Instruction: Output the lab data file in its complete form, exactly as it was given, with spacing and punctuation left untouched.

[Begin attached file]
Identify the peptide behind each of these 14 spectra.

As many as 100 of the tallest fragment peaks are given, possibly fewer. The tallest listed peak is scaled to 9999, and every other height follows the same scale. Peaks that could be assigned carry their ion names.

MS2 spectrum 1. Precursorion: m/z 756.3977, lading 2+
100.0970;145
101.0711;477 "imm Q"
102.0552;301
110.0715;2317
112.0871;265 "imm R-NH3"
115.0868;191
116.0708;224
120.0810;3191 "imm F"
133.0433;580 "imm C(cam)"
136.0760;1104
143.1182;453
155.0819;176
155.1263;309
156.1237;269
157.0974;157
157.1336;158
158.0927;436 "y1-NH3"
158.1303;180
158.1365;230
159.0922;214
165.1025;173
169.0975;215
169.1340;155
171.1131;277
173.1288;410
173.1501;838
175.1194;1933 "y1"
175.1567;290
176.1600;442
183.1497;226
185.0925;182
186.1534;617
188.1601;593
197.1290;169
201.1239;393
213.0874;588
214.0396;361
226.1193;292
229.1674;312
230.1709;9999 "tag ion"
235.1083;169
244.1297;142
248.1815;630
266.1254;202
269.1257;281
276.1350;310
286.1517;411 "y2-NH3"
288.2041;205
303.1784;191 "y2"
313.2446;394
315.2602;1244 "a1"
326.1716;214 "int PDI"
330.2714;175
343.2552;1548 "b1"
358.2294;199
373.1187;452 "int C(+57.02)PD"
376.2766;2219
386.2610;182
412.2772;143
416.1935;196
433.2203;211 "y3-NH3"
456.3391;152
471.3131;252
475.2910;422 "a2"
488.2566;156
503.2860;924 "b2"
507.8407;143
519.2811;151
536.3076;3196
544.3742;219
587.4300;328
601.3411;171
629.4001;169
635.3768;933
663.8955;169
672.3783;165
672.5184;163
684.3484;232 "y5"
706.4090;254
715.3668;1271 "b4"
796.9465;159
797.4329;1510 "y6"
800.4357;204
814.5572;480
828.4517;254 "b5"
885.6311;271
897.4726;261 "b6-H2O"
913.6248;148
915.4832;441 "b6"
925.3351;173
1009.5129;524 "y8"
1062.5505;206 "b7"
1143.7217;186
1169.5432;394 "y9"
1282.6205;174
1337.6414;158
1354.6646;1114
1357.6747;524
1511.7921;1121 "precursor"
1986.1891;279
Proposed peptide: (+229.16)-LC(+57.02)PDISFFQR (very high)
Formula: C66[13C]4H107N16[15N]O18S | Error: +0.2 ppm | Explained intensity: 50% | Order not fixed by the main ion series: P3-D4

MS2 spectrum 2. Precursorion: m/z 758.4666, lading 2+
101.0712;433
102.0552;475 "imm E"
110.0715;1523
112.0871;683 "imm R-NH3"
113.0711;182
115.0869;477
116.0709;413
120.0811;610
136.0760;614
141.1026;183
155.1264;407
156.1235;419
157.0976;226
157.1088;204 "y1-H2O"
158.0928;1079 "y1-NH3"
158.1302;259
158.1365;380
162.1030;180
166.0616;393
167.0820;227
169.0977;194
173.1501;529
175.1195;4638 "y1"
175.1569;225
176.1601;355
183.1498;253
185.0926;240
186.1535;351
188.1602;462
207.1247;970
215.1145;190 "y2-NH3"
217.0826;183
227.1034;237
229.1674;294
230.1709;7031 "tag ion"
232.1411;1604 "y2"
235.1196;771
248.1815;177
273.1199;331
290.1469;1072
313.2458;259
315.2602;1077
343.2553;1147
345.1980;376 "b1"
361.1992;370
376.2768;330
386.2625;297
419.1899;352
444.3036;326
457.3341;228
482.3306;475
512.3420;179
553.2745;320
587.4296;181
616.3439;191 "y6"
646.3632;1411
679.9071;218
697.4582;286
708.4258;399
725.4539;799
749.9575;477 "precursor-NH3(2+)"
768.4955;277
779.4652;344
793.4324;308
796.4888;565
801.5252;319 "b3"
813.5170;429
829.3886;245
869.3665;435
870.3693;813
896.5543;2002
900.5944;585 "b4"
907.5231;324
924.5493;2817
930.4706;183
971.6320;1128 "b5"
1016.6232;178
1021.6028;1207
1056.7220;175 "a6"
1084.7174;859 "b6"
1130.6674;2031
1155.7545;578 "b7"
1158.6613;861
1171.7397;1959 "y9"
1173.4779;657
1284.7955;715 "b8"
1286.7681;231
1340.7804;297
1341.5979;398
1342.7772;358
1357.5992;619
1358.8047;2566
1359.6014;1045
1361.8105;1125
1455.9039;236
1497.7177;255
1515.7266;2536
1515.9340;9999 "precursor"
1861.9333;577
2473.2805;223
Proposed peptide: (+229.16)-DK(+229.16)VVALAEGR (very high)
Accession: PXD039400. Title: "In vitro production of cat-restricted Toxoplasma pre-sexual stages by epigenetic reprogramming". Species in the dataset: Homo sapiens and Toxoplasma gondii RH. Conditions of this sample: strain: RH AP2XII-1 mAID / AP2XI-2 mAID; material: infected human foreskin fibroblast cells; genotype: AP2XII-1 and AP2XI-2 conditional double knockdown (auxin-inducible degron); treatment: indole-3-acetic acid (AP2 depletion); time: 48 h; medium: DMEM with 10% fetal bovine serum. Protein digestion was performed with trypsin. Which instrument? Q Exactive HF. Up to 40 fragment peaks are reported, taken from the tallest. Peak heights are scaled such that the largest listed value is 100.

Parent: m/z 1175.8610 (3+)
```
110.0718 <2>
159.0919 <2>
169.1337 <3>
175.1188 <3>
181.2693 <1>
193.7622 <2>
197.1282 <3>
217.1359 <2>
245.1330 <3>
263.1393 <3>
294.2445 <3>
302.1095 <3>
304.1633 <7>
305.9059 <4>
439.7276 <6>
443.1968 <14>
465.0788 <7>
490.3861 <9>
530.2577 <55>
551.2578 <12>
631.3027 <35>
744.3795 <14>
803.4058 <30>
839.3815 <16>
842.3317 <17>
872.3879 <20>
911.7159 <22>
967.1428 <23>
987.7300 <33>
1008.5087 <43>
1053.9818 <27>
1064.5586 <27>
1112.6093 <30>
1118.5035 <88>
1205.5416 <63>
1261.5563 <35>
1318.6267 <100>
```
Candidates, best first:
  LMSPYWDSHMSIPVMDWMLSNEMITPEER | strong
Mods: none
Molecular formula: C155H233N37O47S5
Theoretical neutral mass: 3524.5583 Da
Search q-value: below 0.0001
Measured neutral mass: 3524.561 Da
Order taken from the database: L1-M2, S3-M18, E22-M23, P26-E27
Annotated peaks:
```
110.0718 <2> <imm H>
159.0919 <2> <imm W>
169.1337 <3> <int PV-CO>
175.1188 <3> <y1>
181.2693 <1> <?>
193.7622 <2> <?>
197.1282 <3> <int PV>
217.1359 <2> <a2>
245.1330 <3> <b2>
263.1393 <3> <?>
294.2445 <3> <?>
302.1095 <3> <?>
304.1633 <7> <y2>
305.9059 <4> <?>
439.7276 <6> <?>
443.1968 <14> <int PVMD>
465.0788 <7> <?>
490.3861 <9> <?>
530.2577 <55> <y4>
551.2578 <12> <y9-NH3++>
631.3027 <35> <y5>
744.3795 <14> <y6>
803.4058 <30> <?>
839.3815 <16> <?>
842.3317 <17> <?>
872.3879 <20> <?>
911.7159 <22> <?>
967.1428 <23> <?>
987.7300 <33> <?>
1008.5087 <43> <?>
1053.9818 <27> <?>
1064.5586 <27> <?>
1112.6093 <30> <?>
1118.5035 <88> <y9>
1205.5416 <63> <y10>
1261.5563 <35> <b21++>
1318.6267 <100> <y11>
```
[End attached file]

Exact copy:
Identify the peptide behind each of these 14 spectra.

As many as 100 of the tallest fragment peaks are given, possibly fewer. The tallest listed peak is scaled to 9999, and every other height follows the same scale. Peaks that could be assigned carry their ion names.

MS2 spectrum 1. Precursorion: m/z 756.3977, lading 2+
100.0970;145
101.0711;477 "imm Q"
102.0552;301
110.0715;2317
112.0871;265 "imm R-NH3"
115.0868;191
116.0708;224
120.0810;3191 "imm F"
133.0433;580 "imm C(cam)"
136.0760;1104
143.1182;453
155.0819;176
155.1263;309
156.1237;269
157.0974;157
157.1336;158
158.0927;436 "y1-NH3"
158.1303;180
158.1365;230
159.0922;214
165.1025;173
169.0975;215
169.1340;155
171.1131;277
173.1288;410
173.1501;838
175.1194;1933 "y1"
175.1567;290
176.1600;442
183.1497;226
185.0925;182
186.1534;617
188.1601;593
197.1290;169
201.1239;393
213.0874;588
214.0396;361
226.1193;292
229.1674;312
230.1709;9999 "tag ion"
235.1083;169
244.1297;142
248.1815;630
266.1254;202
269.1257;281
276.1350;310
286.1517;411 "y2-NH3"
288.2041;205
303.1784;191 "y2"
313.2446;394
315.2602;1244 "a1"
326.1716;214 "int PDI"
330.2714;175
343.2552;1548 "b1"
358.2294;199
373.1187;452 "int C(+57.02)PD"
376.2766;2219
386.2610;182
412.2772;143
416.1935;196
433.2203;211 "y3-NH3"
456.3391;152
471.3131;252
475.2910;422 "a2"
488.2566;156
503.2860;924 "b2"
507.8407;143
519.2811;151
536.3076;3196
544.3742;219
587.4300;328
601.3411;171
629.4001;169
635.3768;933
663.8955;169
672.3783;165
672.5184;163
684.3484;232 "y5"
706.4090;254
715.3668;1271 "b4"
796.9465;159
797.4329;1510 "y6"
800.4357;204
814.5572;480
828.4517;254 "b5"
885.6311;271
897.4726;261 "b6-H2O"
913.6248;148
915.4832;441 "b6"
925.3351;173
1009.5129;524 "y8"
1062.5505;206 "b7"
1143.7217;186
1169.5432;394 "y9"
1282.6205;174
1337.6414;158
1354.6646;1114
1357.6747;524
1511.7921;1121 "precursor"
1986.1891;279
Proposed peptide: (+229.16)-LC(+57.02)PDISFFQR (very high)
Formula: C66[13C]4H107N16[15N]O18S | Error: +0.2 ppm | Explained intensity: 50% | Order not fixed by the main ion series: P3-D4

MS2 spectrum 2. Precursorion: m/z 758.4666, lading 2+
101.0712;433
102.0552;475 "imm E"
110.0715;1523
112.0871;683 "imm R-NH3"
113.0711;182
115.0869;477
116.0709;413
120.0811;610
136.0760;614
141.1026;183
155.1264;407
156.1235;419
157.0976;226
157.1088;204 "y1-H2O"
158.0928;1079 "y1-NH3"
158.1302;259
158.1365;380
162.1030;180
166.0616;393
167.0820;227
169.0977;194
173.1501;529
175.1195;4638 "y1"
175.1569;225
176.1601;355
183.1498;253
185.0926;240
186.1535;351
188.1602;462
207.1247;970
215.1145;190 "y2-NH3"
217.0826;183
227.1034;237
229.1674;294
230.1709;7031 "tag ion"
232.1411;1604 "y2"
235.1196;771
248.1815;177
273.1199;331
290.1469;1072
313.2458;259
315.2602;1077
343.2553;1147
345.1980;376 "b1"
361.1992;370
376.2768;330
386.2625;297
419.1899;352
444.3036;326
457.3341;228
482.3306;475
512.3420;179
553.2745;320
587.4296;181
616.3439;191 "y6"
646.3632;1411
679.9071;218
697.4582;286
708.4258;399
725.4539;799
749.9575;477 "precursor-NH3(2+)"
768.4955;277
779.4652;344
793.4324;308
796.4888;565
801.5252;319 "b3"
813.5170;429
829.3886;245
869.3665;435
870.3693;813
896.5543;2002
900.5944;585 "b4"
907.5231;324
924.5493;2817
930.4706;183
971.6320;1128 "b5"
1016.6232;178
1021.6028;1207
1056.7220;175 "a6"
1084.7174;859 "b6"
1130.6674;2031
1155.7545;578 "b7"
1158.6613;861
1171.7397;1959 "y9"
1173.4779;657
1284.7955;715 "b8"
1286.7681;231
1340.7804;297
1341.5979;398
1342.7772;358
1357.5992;619
1358.8047;2566
1359.6014;1045
1361.8105;1125
1455.9039;236
1497.7177;255
1515.7266;2536
1515.9340;9999 "precursor"
1861.9333;577
2473.2805;223
Proposed peptide: (+229.16)-DK(+229.16)VVALAEGR (very high)
Accession: PXD039400. Title: "In vitro production of cat-restricted Toxoplasma pre-sexual stages by epigenetic reprogramming". Species in the dataset: Homo sapiens and Toxoplasma gondii RH. Conditions of this sample: strain: RH AP2XII-1 mAID / AP2XI-2 mAID; material: infected human foreskin fibroblast cells; genotype: AP2XII-1 and AP2XI-2 conditional double knockdown (auxin-inducible degron); treatment: indole-3-acetic acid (AP2 depletion); time: 48 h; medium: DMEM with 10% fetal bovine serum. Protein digestion was performed with trypsin. Which instrument? Q Exactive HF. Up to 40 fragment peaks are reported, taken from the tallest. Peak heights are scaled such that the largest listed value is 100.

Parent: m/z 1175.8610 (3+)
```
110.0718 <2>
159.0919 <2>
169.1337 <3>
175.1188 <3>
181.2693 <1>
193.7622 <2>
197.1282 <3>
217.1359 <2>
245.1330 <3>
263.1393 <3>
294.2445 <3>
302.1095 <3>
304.1633 <7>
305.9059 <4>
439.7276 <6>
443.1968 <14>
465.0788 <7>
490.3861 <9>
530.2577 <55>
551.2578 <12>
631.3027 <35>
744.3795 <14>
803.4058 <30>
839.3815 <16>
842.3317 <17>
872.3879 <20>
911.7159 <22>
967.1428 <23>
987.7300 <33>
1008.5087 <43>
1053.9818 <27>
1064.5586 <27>
1112.6093 <30>
1118.5035 <88>
1205.5416 <63>
1261.5563 <35>
1318.6267 <100>
```
Candidates, best first:
  LMSPYWDSHMSIPVMDWMLSNEMITPEER | strong
Mods: none
Molecular formula: C155H233N37O47S5
Theoretical neutral mass: 3524.5583 Da
Search q-value: below 0.0001
Measured neutral mass: 3524.561 Da
Order taken from the database: L1-M2, S3-M18, E22-M23, P26-E27
Annotated peaks:
```
110.0718 <2> <imm H>
159.0919 <2> <imm W>
169.1337 <3> <int PV-CO>
175.1188 <3> <y1>
181.2693 <1> <?>
193.7622 <2> <?>
197.1282 <3> <int PV>
217.1359 <2> <a2>
245.1330 <3> <b2>
263.1393 <3> <?>
294.2445 <3> <?>
302.1095 <3> <?>
304.1633 <7> <y2>
305.9059 <4> <?>
439.7276 <6> <?>
443.1968 <14> <int PVMD>
465.0788 <7> <?>
490.3861 <9> <?>
530.2577 <55> <y4>
551.2578 <12> <y9-NH3++>
631.3027 <35> <y5>
744.3795 <14> <y6>
803.4058 <30> <?>
839.3815 <16> <?>
842.3317 <17> <?>
872.3879 <20> <?>
911.7159 <22> <?>
967.1428 <23> <?>
987.7300 <33> <?>
1008.5087 <43> <?>
1053.9818 <27> <?>
1064.5586 <27> <?>
1112.6093 <30> <?>
1118.5035 <88> <y9>
1205.5416 <63> <y10>
1261.5563 <35> <b21++>
1318.6267 <100> <y11>
```